The recent thaw in relations between Cuba and the United States is being greeted with caution by some Jews in Cuba. In April, the Obama administration announced it was moving to ease restrictions on American travel to Cuba and money transfers to the island. Cuba has approximately 1,500 Jews and nine synagogues, three of which are in Havana. The JDC has a permanent office in Cuba that helps runs cultural, educational and religious programs, including religious education for children and youth, bar mitzvah prep courses, Shabbat meal assistance, youth camps and activities for the elderly. It even has a drugstore. JDC’s executive vice president, Steve Schwager, said he was not concerned that the personal ties would suffer if travel restrictions were eased.”I am confident that Jewish interest and visits with Cuban Jews will not be diminished by political changes,” he said.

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JTA
Ramat Hasharon, Beersheba lead the way in youth volunteers

The recent thaw in relations between Cuba and the United States is being greeted with caution by some Jews in Cuba. In April, the Obama administration announced it was moving to ease restrictions on American travel to Cuba and money transfers to the island. Cuba has approximately 1,500 Jews and nine synagogues, three of which are in Havana. The JDC has a permanent office in Cuba that helps runs cultural, educational and religious programs, including religious education for children and youth, bar mitzvah prep courses, Shabbat meal assistance, youth camps and activities for the elderly. It even has a drugstore. JDC’s executive vice president, Steve Schwager, said he was not concerned that the personal ties would suffer if travel restrictions were eased.”I am confident that Jewish interest and visits with Cuban Jews will not be diminished by political changes,” he said.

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Jewish News of Greater Phoenix
JDC: Aiding World’s Needy Jews

An Interview with Steven Schwager “The critical issue is that as bad as things are here, we are a global people, and we’re all responsible one for the other, and if we don’t take care of our brethren overseas, we won’t be a global people anymore.” So says Steve Schwager, the CEO and executive director of the American Jewish Joint Distribution Committee (better known as the JDC or “the Joint”). He was in Phoenix recently to press the case that, as tempting as it is to turn the focus inward in these trying times, the American Jewish community should not lose sight of the growing needs of Jews around the world. Schwager, who joined JDC in 1989 as chief operating officer, took on his current role in 2002. The Joint aids poor and struggling Jewish communities in 70 countries around the world. “You can’t manage in 70 countries sitting in New York,” he says, so he and his staff are generally on the road about 130 days a year.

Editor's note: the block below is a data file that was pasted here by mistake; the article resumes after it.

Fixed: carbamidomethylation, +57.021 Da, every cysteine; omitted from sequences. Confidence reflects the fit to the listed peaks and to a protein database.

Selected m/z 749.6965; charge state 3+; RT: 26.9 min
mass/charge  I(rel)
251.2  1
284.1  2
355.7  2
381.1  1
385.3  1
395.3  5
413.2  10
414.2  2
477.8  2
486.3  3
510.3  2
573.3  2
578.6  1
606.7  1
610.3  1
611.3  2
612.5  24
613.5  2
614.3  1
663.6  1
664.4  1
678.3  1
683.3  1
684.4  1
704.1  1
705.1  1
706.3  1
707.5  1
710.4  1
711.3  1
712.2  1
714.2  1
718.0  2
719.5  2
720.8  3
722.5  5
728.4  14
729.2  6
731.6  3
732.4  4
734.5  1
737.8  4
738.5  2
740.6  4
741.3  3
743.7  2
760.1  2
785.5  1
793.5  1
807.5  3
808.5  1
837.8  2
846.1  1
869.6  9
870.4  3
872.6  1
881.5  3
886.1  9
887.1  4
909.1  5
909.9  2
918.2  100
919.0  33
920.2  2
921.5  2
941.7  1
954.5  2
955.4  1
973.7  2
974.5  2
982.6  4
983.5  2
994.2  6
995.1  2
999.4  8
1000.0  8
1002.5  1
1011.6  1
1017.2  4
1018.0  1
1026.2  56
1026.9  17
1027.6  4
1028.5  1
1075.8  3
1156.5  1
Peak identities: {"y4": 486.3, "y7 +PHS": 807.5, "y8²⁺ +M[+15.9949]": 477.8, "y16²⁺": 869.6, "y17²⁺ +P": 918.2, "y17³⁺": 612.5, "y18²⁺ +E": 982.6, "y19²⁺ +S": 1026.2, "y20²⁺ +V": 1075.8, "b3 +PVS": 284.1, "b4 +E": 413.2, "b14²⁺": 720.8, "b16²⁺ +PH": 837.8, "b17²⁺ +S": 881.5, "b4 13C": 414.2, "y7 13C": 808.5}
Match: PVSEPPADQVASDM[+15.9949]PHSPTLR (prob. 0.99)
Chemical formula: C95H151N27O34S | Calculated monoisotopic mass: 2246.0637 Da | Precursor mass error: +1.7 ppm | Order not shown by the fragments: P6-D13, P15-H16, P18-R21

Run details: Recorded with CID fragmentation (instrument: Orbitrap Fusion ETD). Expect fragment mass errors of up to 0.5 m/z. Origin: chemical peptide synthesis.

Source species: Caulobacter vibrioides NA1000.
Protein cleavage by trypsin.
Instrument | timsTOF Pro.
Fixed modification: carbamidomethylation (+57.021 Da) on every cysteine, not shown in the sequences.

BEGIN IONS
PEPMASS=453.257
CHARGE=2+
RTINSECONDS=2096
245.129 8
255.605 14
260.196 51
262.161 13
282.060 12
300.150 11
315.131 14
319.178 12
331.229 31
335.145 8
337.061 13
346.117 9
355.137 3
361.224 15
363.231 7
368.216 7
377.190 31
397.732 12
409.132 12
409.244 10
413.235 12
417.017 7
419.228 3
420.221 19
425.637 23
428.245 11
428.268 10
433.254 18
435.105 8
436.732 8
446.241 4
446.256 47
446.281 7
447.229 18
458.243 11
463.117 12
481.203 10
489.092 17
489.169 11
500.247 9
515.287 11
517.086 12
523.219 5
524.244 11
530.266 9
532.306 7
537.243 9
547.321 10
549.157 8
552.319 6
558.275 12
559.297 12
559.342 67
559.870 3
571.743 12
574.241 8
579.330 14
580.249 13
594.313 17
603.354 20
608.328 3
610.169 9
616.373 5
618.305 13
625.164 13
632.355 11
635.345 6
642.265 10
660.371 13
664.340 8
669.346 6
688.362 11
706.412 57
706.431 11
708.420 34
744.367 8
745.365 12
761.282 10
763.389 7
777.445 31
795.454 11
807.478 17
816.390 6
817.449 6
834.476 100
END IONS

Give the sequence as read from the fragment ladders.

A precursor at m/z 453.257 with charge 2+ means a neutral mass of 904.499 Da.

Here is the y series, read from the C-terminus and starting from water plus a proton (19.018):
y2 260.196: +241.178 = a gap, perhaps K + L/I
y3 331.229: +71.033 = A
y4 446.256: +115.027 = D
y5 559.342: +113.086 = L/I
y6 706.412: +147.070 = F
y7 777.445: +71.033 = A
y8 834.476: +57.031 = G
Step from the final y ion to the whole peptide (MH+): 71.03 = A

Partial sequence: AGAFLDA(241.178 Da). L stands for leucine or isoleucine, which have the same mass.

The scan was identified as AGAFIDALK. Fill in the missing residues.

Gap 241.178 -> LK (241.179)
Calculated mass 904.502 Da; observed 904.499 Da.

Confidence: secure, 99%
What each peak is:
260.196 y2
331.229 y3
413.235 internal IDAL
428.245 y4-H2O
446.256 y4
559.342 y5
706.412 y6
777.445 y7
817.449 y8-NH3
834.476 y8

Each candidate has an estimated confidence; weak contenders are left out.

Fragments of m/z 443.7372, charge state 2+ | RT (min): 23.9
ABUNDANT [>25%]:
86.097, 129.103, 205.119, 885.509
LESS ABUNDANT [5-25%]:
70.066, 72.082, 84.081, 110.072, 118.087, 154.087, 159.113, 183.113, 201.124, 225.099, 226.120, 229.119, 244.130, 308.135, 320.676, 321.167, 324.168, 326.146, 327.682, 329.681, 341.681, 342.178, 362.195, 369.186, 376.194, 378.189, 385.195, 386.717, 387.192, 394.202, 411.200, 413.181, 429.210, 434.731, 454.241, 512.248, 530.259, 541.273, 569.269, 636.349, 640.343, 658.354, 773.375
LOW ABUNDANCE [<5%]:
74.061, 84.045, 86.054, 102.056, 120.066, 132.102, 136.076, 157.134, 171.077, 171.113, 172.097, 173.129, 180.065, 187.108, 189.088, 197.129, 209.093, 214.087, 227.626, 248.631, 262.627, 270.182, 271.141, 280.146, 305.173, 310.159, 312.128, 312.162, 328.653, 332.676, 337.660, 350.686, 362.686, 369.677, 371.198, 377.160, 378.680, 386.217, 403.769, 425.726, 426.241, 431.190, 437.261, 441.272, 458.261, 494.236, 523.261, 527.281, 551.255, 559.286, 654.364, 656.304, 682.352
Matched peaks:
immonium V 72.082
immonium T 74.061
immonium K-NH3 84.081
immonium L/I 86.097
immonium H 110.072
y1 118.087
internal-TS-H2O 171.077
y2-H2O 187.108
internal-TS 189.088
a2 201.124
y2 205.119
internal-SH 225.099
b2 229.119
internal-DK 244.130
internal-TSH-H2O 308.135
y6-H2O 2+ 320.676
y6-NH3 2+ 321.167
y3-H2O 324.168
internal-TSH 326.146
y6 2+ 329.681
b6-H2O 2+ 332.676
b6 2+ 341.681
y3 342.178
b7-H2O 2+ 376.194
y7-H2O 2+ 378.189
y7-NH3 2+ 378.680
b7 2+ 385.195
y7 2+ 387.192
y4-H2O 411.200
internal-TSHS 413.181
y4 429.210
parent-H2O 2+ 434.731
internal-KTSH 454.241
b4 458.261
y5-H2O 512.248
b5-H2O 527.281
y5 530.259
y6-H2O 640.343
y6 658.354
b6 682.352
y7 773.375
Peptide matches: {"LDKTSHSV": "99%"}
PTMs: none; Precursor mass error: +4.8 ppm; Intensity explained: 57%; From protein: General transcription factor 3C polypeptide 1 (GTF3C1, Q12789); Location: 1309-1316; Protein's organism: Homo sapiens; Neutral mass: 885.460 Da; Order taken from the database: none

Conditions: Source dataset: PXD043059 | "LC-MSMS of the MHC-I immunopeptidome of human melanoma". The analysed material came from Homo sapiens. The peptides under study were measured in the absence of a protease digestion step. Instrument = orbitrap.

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The Chronicle of Philanthropy
Cookies and Camaraderie

Elderly Jews in the former Soviet Union are sometimes known as “double victims,” terrorized by the Nazis and persecuted under Communism. But nearly two decades after the Soviet regime’s fall, many have reclaimed their faith and are rebuilding their lives around Jewish traditions. A New York charity is helping them do so. The American Jewish Joint Distribution Committee spends $120-million each year, or roughly 40 percent of its budget, to assist impoverished Jews in Russia, Ukraine, and nearby countries. “These people were lost in the fall of the Soviet Union,” says Steven Schwager, the nonprofit group’s chief executive. “When Communism ended, state support of people and taking care of the elderly fell off the table.”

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The Chronicle of Philanthropy
A Rwandan Charity Has Roots in the Holocaust’s Aftermath

When Rwandans commemorate the 15th anniversary this month, a group of students on a hilltop village in eastern Rwanda will be remembering in their own way. The 125 teenagers are students at Agahozo Shalom Youth Village, a home for orphans of the genocide. The village is modeled after an Israeli community built in 1953 to serve children who lost their parents in the Holocaust. Agahozo was started by Anne Heyman, a former lawyer in New York. She recruited the American Jewish Joint Distribution Committee, a New York nonprofit group to which she had donated in the past, to take on the project.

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The Miami Herald
Rwandan boarding school is place for orphans to dry their tears

Fifteen years ago, the world was stunned by images of Nile River tributaries jammed with human bodies, victims of an ethnic bloodbath that claimed a mind-boggling one million lives in roughly 100 days. Tuesday, on a rural mountaintop, 125 orphans and their adult mentors will stop to weep for loved ones lost and for families and communities ripped apart.The children are students at the three-month-old Agahozo-Shalom Youth Village, a high school set in the Rwandan highlands that models itself after an Israeli village for Holocaust survivors. Founders Anne Heyman and the American Jewish Joint Distribution Committee stress that the $13 million project is much more than an orphanage or boarding school. The students here are adopted for life.